This multi-perspective approach offers clear benefits: ROI, trusted methodologies, proven results, effective use of technology, and better long-term execution with training and implementation.

Feeling fatigued of Zoom calls?

Recharge your batteries with a Ted Talk ( that requires you just to listen. Get started with “The Happiness Advantage” where psychologist Shawn Achor explains how happiness inspires us to be more productive. You’ll laugh as you listen.


DTS continues to follow CMMC updates very closely, and commits to providing this information to our clients in plain language, with actionable take-aways.

CMMC AB is working on becoming ISO 17011:2017

  • This certification requires the competence, consistent operation and impartiality of accreditation bodies assessing and accrediting conformity assessment bodies.
  • Looks like this will address ethics questions from the past year and signals more transparency into the CMMC-AB ecosystem.

DTS RECOMMENDS: C3PAO’s that pass he DIBAC assessment will be “authorized” to conduct Certification Assessments. They will be “certified” once CMMC-AB obtains ISO 17011.

DCMA is auditing the initial round of C3PAO’s using CMMC ML-3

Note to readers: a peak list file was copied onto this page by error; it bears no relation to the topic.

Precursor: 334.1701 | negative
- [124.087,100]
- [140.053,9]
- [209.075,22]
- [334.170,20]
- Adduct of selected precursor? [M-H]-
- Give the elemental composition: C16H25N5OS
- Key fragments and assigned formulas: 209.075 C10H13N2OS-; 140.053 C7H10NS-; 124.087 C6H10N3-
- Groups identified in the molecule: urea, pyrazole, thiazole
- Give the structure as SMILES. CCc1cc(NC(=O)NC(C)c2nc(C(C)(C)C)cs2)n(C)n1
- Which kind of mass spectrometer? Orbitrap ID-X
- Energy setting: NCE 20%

• The criteria DCMA is using for the certification of C3PAO’s is expected to be the same criteria C3PAOs will use when conducting assessments of Organizations Seeking Certification (OSCs).

DTS RECOMMENDS: These early around give a glimpse into CMMC assessments. Here’s what we have learned:

  • Your understanding of the requirements is a big deal to DCMA when doing the assessment.
  • All documentation must be assessment ready, not in draft. They thoroughly read the documentation!
  • Companies will need to complete a self-assessment using the CMMC Assessor’s Guide and document your findings.
  • No Plans of Action can be open.
  • Procedures must be repeatable and adequate to implement each practice, and practice objectives must be met.